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Managing

In: Business and Management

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| SUBJECT NAME : | Managing, leading, stewardship | | SUBJECT NUMBER : | 21937 | | Subject Co-ordinators lecturerstutors | Dr. Walter Jarvis Dr. Natalia Nikolova Dr. Stephen Wearing Management Discipline Group UTS B-School Dr. Walter Jarvis Dr. Natalia Nikolova tba |

SUBJECT PRECIS

An understanding of managing, leading and stewardship is foundational to the development of students as responsible and accountable leaders, managers, followers and stewards. This subject aims to prepare students to meet profession-like objectives and how to guide others to meet collective responsibility in morally challenging situations. To do so, the subject develops the concept of stewardship to help leaders to better understand how to promote and sustain the symbiotic integrity of business and society, i.e. where business serves society's needs for not just products and services but in ways that earn public trust and respect. The approach taken in the subject delivery and associated assignments is to encourage students to recognise the place of business in society and to cultivate a personal commitment toward earning and sustaining public trust in consideration of others in their business judgments and decision-making.
SUBJECT PRECIS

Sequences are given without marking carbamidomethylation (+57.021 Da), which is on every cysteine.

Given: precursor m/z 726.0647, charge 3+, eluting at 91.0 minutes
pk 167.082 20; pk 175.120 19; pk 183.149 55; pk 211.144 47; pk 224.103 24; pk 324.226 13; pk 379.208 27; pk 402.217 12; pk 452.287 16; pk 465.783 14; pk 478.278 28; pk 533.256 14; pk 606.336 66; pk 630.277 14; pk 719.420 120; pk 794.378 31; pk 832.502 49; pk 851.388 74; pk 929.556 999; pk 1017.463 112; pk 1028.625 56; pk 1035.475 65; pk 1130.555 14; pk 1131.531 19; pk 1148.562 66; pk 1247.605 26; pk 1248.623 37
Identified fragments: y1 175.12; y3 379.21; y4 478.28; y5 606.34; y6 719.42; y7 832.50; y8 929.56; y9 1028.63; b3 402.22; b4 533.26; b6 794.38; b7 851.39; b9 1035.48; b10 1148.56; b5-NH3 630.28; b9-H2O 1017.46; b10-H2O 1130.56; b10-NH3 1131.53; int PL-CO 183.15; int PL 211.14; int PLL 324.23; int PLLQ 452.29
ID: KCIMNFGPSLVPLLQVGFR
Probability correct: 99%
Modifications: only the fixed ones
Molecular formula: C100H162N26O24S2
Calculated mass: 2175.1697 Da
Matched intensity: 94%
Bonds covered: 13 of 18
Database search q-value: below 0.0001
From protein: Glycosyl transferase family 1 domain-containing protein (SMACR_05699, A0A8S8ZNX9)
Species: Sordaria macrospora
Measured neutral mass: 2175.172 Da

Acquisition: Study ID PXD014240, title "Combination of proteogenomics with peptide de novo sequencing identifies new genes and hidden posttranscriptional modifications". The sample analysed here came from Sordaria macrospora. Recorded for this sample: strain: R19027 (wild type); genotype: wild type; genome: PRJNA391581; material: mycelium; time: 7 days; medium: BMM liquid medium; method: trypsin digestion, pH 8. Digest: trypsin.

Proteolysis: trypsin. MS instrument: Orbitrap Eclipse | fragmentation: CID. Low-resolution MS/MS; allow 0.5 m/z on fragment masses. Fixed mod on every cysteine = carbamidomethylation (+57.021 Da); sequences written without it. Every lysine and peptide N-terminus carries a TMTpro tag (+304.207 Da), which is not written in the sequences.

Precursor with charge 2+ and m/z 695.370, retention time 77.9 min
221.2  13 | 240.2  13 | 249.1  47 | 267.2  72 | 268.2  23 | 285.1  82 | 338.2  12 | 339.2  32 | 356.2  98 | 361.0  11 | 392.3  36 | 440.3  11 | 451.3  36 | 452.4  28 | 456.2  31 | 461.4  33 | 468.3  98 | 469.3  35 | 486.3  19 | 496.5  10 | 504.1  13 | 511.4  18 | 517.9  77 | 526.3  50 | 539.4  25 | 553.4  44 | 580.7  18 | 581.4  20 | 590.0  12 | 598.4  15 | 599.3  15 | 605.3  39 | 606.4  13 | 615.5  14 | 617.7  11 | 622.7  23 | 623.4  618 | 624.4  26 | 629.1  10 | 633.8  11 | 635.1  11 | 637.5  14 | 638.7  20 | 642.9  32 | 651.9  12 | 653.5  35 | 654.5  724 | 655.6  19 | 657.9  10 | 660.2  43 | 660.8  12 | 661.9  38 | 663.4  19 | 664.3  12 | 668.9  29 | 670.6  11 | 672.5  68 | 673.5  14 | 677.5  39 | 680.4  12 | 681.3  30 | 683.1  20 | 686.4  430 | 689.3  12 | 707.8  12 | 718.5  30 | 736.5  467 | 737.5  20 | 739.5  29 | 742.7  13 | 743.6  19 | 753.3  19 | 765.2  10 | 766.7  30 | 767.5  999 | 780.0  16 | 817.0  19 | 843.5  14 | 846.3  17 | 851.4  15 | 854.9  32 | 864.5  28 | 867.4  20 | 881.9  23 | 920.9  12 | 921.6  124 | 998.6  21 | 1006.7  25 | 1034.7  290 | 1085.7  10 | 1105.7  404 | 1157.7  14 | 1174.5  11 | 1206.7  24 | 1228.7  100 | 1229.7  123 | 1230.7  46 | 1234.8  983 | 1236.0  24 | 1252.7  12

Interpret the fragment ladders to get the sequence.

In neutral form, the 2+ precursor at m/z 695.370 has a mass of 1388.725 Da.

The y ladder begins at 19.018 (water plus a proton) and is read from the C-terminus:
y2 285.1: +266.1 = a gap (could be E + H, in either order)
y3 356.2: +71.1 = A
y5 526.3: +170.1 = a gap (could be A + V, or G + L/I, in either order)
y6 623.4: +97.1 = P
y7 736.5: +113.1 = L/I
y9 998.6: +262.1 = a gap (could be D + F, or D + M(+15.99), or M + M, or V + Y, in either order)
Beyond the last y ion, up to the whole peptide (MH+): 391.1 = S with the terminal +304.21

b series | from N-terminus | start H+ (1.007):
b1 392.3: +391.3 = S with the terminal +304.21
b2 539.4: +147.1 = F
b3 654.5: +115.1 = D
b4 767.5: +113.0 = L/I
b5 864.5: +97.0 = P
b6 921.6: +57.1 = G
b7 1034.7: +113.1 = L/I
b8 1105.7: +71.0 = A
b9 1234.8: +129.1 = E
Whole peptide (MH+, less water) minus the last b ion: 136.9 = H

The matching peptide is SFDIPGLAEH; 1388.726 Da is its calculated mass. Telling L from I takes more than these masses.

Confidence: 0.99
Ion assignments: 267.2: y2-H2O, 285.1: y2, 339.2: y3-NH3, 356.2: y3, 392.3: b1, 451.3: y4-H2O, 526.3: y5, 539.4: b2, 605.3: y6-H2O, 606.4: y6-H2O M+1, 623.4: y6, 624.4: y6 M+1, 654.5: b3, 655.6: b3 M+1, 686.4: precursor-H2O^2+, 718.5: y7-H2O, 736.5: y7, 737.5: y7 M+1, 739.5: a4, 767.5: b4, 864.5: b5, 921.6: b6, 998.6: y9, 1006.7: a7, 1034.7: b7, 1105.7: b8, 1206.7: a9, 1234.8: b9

An understanding of managing, leading and stewardship is foundational to the development of students as responsible and accountable leaders, managers, followers and stewards. This subject aims to prepare students to meet profession-like objectives and how to guide others to meet collective responsibility in morally challenging situations. To do so, the subject develops the concept of stewardship to help leaders to better understand how to promote and sustain the symbiotic integrity of business and society, i.e. where business serves society's needs for not just products and services but in ways that earn public trust and respect. The approach taken in the subject delivery and associated assignments is to encourage students to recognise the place of business in society and to cultivate a personal commitment toward earning and sustaining public trust in consideration of others in their business judgments and decision-making.